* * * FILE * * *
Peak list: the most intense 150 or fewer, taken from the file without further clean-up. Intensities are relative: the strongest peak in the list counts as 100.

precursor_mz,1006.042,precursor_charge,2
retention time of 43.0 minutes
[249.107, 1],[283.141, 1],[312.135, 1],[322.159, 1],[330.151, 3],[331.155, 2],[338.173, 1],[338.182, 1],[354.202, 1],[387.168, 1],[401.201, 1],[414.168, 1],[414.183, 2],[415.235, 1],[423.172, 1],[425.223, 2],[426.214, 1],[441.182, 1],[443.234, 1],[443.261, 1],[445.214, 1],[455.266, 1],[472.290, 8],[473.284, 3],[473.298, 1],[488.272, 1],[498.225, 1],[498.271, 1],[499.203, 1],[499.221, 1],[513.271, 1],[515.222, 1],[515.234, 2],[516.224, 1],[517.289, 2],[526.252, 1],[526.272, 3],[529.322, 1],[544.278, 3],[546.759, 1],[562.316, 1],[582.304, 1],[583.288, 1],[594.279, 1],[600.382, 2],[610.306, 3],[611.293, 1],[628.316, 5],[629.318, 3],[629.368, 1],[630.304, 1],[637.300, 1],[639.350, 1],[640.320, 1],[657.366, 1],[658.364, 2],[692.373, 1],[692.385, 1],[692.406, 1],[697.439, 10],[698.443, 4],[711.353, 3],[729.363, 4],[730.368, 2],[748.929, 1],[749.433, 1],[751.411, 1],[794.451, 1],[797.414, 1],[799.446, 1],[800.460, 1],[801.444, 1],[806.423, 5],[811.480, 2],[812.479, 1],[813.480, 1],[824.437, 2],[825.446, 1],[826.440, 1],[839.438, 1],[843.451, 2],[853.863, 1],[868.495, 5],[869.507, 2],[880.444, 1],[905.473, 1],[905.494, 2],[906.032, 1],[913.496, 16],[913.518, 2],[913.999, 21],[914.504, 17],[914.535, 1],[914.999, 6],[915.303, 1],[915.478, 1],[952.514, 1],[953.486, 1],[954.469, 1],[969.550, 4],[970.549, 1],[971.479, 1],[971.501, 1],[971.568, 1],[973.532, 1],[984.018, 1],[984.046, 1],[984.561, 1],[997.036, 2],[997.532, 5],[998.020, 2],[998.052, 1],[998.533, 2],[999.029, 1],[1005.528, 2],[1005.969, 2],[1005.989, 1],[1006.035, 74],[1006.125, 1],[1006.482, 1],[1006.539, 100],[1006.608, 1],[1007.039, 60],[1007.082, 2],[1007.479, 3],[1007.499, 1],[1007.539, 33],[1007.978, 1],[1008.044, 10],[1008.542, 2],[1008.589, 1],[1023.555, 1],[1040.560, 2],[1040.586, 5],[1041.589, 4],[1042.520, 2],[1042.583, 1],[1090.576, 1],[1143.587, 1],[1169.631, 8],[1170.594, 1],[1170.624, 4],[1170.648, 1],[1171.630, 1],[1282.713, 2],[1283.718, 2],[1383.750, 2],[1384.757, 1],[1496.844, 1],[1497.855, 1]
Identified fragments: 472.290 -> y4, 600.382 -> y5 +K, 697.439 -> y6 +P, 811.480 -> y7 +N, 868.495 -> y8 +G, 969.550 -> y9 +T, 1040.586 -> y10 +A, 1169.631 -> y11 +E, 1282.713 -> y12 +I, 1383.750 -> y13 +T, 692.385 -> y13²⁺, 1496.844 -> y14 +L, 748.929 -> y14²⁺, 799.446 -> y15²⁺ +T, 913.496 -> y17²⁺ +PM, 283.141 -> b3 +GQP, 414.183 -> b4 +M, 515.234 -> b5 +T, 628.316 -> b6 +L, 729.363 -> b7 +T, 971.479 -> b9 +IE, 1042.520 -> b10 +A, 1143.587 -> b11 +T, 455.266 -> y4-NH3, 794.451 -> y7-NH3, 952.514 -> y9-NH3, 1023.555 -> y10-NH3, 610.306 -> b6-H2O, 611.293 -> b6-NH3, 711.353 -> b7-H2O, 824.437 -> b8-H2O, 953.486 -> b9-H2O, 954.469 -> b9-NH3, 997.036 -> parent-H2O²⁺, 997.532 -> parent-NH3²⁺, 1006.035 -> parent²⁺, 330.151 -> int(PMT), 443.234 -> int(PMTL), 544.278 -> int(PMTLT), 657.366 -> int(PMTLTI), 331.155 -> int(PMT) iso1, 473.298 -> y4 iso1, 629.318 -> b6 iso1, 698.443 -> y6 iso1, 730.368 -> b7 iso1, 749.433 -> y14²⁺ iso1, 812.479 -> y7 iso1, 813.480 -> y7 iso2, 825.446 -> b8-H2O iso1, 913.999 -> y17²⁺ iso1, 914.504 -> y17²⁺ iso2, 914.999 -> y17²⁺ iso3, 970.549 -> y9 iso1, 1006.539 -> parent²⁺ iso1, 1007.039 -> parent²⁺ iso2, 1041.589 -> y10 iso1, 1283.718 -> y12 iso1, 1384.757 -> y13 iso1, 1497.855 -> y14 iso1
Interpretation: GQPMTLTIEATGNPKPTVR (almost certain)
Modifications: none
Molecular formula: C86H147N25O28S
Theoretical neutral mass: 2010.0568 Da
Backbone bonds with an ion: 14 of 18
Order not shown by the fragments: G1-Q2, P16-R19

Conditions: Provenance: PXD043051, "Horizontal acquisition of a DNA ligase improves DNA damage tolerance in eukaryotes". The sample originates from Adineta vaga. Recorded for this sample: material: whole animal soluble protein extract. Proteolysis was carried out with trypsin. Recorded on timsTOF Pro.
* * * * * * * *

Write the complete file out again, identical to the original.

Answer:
Peak list: the most intense 150 or fewer, taken from the file without further clean-up. Intensities are relative: the strongest peak in the list counts as 100.

precursor_mz,1006.042,precursor_charge,2
retention time of 43.0 minutes
[249.107, 1],[283.141, 1],[312.135, 1],[322.159, 1],[330.151, 3],[331.155, 2],[338.173, 1],[338.182, 1],[354.202, 1],[387.168, 1],[401.201, 1],[414.168, 1],[414.183, 2],[415.235, 1],[423.172, 1],[425.223, 2],[426.214, 1],[441.182, 1],[443.234, 1],[443.261, 1],[445.214, 1],[455.266, 1],[472.290, 8],[473.284, 3],[473.298, 1],[488.272, 1],[498.225, 1],[498.271, 1],[499.203, 1],[499.221, 1],[513.271, 1],[515.222, 1],[515.234, 2],[516.224, 1],[517.289, 2],[526.252, 1],[526.272, 3],[529.322, 1],[544.278, 3],[546.759, 1],[562.316, 1],[582.304, 1],[583.288, 1],[594.279, 1],[600.382, 2],[610.306, 3],[611.293, 1],[628.316, 5],[629.318, 3],[629.368, 1],[630.304, 1],[637.300, 1],[639.350, 1],[640.320, 1],[657.366, 1],[658.364, 2],[692.373, 1],[692.385, 1],[692.406, 1],[697.439, 10],[698.443, 4],[711.353, 3],[729.363, 4],[730.368, 2],[748.929, 1],[749.433, 1],[751.411, 1],[794.451, 1],[797.414, 1],[799.446, 1],[800.460, 1],[801.444, 1],[806.423, 5],[811.480, 2],[812.479, 1],[813.480, 1],[824.437, 2],[825.446, 1],[826.440, 1],[839.438, 1],[843.451, 2],[853.863, 1],[868.495, 5],[869.507, 2],[880.444, 1],[905.473, 1],[905.494, 2],[906.032, 1],[913.496, 16],[913.518, 2],[913.999, 21],[914.504, 17],[914.535, 1],[914.999, 6],[915.303, 1],[915.478, 1],[952.514, 1],[953.486, 1],[954.469, 1],[969.550, 4],[970.549, 1],[971.479, 1],[971.501, 1],[971.568, 1],[973.532, 1],[984.018, 1],[984.046, 1],[984.561, 1],[997.036, 2],[997.532, 5],[998.020, 2],[998.052, 1],[998.533, 2],[999.029, 1],[1005.528, 2],[1005.969, 2],[1005.989, 1],[1006.035, 74],[1006.125, 1],[1006.482, 1],[1006.539, 100],[1006.608, 1],[1007.039, 60],[1007.082, 2],[1007.479, 3],[1007.499, 1],[1007.539, 33],[1007.978, 1],[1008.044, 10],[1008.542, 2],[1008.589, 1],[1023.555, 1],[1040.560, 2],[1040.586, 5],[1041.589, 4],[1042.520, 2],[1042.583, 1],[1090.576, 1],[1143.587, 1],[1169.631, 8],[1170.594, 1],[1170.624, 4],[1170.648, 1],[1171.630, 1],[1282.713, 2],[1283.718, 2],[1383.750, 2],[1384.757, 1],[1496.844, 1],[1497.855, 1]
Identified fragments: 472.290 -> y4, 600.382 -> y5 +K, 697.439 -> y6 +P, 811.480 -> y7 +N, 868.495 -> y8 +G, 969.550 -> y9 +T, 1040.586 -> y10 +A, 1169.631 -> y11 +E, 1282.713 -> y12 +I, 1383.750 -> y13 +T, 692.385 -> y13²⁺, 1496.844 -> y14 +L, 748.929 -> y14²⁺, 799.446 -> y15²⁺ +T, 913.496 -> y17²⁺ +PM, 283.141 -> b3 +GQP, 414.183 -> b4 +M, 515.234 -> b5 +T, 628.316 -> b6 +L, 729.363 -> b7 +T, 971.479 -> b9 +IE, 1042.520 -> b10 +A, 1143.587 -> b11 +T, 455.266 -> y4-NH3, 794.451 -> y7-NH3, 952.514 -> y9-NH3, 1023.555 -> y10-NH3, 610.306 -> b6-H2O, 611.293 -> b6-NH3, 711.353 -> b7-H2O, 824.437 -> b8-H2O, 953.486 -> b9-H2O, 954.469 -> b9-NH3, 997.036 -> parent-H2O²⁺, 997.532 -> parent-NH3²⁺, 1006.035 -> parent²⁺, 330.151 -> int(PMT), 443.234 -> int(PMTL), 544.278 -> int(PMTLT), 657.366 -> int(PMTLTI), 331.155 -> int(PMT) iso1, 473.298 -> y4 iso1, 629.318 -> b6 iso1, 698.443 -> y6 iso1, 730.368 -> b7 iso1, 749.433 -> y14²⁺ iso1, 812.479 -> y7 iso1, 813.480 -> y7 iso2, 825.446 -> b8-H2O iso1, 913.999 -> y17²⁺ iso1, 914.504 -> y17²⁺ iso2, 914.999 -> y17²⁺ iso3, 970.549 -> y9 iso1, 1006.539 -> parent²⁺ iso1, 1007.039 -> parent²⁺ iso2, 1041.589 -> y10 iso1, 1283.718 -> y12 iso1, 1384.757 -> y13 iso1, 1497.855 -> y14 iso1
Interpretation: GQPMTLTIEATGNPKPTVR (almost certain)
Modifications: none
Molecular formula: C86H147N25O28S
Theoretical neutral mass: 2010.0568 Da
Backbone bonds with an ion: 14 of 18
Order not shown by the fragments: G1-Q2, P16-R19

Conditions: Provenance: PXD043051, "Horizontal acquisition of a DNA ligase improves DNA damage tolerance in eukaryotes". The sample originates from Adineta vaga. Recorded for this sample: material: whole animal soluble protein extract. Proteolysis was carried out with trypsin. Recorded on timsTOF Pro.